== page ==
With older vehicles specifically, disassembling them into pieces and selling each spare part can often be more fruitful financially compared to selling it as a complete unit. As a theft prevention method, many argue that VIN etching is a most wonderful creation for a few key reasons besides what we’ve just mentioned:
- VIN etching increases the chance that your stolen vehicle may be recovered. It’s not a given, but local law enforcement can more quickly distinguish a stolen vehicle by the mismatched VINs between the windows and the chassis or paperwork.
- Vehicles that have VIN etching on the glass could entitle their owners to discounted insurance rates. In some states, this reduction could be as high as 15%. However, not all auto insurance companies offer such discounts, with or without permanently engraved VINs.
- Dealerships may allocate additional warranty or benefits for a VIN-etched vehicle. They say that if your car gets stolen, they’ll help cover your insurance deductible if you have VIN etching on it. Again, this isn’t entirely true, and it should be judged on a dealer-to-dealer basis.
Is Doing A VIN Etching On Your New Car Worth The Ask?
VIN etching can be done in a variety of methods. It could be stenciled onto the glass, although it may be done using a specialized acidic etching paste. But what’s the cost of having this done to your car? As we highlighted early on, having a VIN etching service done as a first-party option by a car dealership isn’t cheap. You can expect ludicrous asking prices of $200 to $2,000 from a dealer.
On average, dealership-done VIN etching will set you back around $400. This is a grotesque figure for what is essentially a simple engraving. The reason why dealers do this is simple – profits. They include this as an extra service to boost their own profits upon selling a vehicle. To them, this isn’t any different from offering to deliver the car to your house or having it waxed, for an added fee.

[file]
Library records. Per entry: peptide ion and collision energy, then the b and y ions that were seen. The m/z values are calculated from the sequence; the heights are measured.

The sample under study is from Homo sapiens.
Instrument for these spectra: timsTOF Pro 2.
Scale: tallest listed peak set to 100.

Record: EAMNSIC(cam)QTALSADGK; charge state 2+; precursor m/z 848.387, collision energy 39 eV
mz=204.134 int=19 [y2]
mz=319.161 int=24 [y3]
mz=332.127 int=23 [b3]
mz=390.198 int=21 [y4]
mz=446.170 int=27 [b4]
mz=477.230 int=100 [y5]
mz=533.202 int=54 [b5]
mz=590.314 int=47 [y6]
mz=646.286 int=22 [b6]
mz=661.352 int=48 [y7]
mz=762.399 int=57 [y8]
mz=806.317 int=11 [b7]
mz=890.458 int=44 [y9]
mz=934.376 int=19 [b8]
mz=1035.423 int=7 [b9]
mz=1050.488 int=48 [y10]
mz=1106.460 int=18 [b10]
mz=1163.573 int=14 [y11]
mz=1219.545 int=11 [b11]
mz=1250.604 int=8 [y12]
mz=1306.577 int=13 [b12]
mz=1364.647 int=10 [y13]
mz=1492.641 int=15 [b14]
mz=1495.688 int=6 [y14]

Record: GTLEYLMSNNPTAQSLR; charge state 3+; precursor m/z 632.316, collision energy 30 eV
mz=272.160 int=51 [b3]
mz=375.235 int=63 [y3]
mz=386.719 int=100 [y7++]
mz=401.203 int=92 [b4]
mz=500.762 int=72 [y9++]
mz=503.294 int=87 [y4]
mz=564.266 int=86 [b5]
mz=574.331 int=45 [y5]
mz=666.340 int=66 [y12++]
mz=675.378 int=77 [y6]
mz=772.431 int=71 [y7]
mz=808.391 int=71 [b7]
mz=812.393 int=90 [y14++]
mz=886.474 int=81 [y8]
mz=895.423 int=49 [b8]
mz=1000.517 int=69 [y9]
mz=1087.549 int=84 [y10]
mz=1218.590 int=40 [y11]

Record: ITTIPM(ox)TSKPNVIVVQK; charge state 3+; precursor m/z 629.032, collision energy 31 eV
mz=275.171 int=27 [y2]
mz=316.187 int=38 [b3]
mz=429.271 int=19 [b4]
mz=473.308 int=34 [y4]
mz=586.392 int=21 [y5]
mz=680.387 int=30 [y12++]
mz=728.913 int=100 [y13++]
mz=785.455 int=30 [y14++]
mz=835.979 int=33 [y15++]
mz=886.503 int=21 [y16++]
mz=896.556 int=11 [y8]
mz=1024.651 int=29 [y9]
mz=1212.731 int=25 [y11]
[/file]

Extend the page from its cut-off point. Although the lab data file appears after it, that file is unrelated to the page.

This high price may come at a loss for a would-be thief. In addition, it’s also a significant budget to ration out just to cover the cost of etching your VIN permanently on the windows. But this expense somehow gets even worse for two reasons:
- Some dealers pre-etch the VIN onto the glass for every vehicle on the lot prior to a sale. So when you go ahead to buy a car, you’ll have no choice but to pay for that VIN etching that you didn’t ask for.
- Salesmen may include the price of a VIN etching (which hasn’t yet been done) onto the bill of sale or the asking price of a car. By printing this onto the paperwork, they’re insinuating that it’s a mandatory service, rather than it being an add-on option that buyers can choose to opt out of.
Is VIN Etching A Way For Dealers To Scam You?
In short, No, dealers aren’t actively scamming you to get a VIN etching service done. With that said, it doesn’t mean that their oftentimes pushy behavior is morally justified. Their most common line of defense when being asked why they’re being so insistent about VIN etching is that it’s a legal or regulatory requirement. For buyers who are unaware, they might buy this argument.
However, this isn’t true. Yes, some states do mandate that car dealers must offer some VIN etching service for their customers. But… Not even a single state requires that customers have to pay for a VIN etching to be done. At the end of the day, the law says that spending hundreds or thousands of dollars on VIN etching is optional. You can choose to purchase it at the dealer, or not.
Whether or not a VIN etching is worth it will be dependent on your situation. We’d recommend that if your dealership lot has every single car’s glass etched with the VIN, you can ask the salesman to exclude that from the price. After all, it’s an option that you didn’t specify. And maybe, it’s one add-on that you didn’t want anyway. If the dealer is being too forceful, you can always walk away.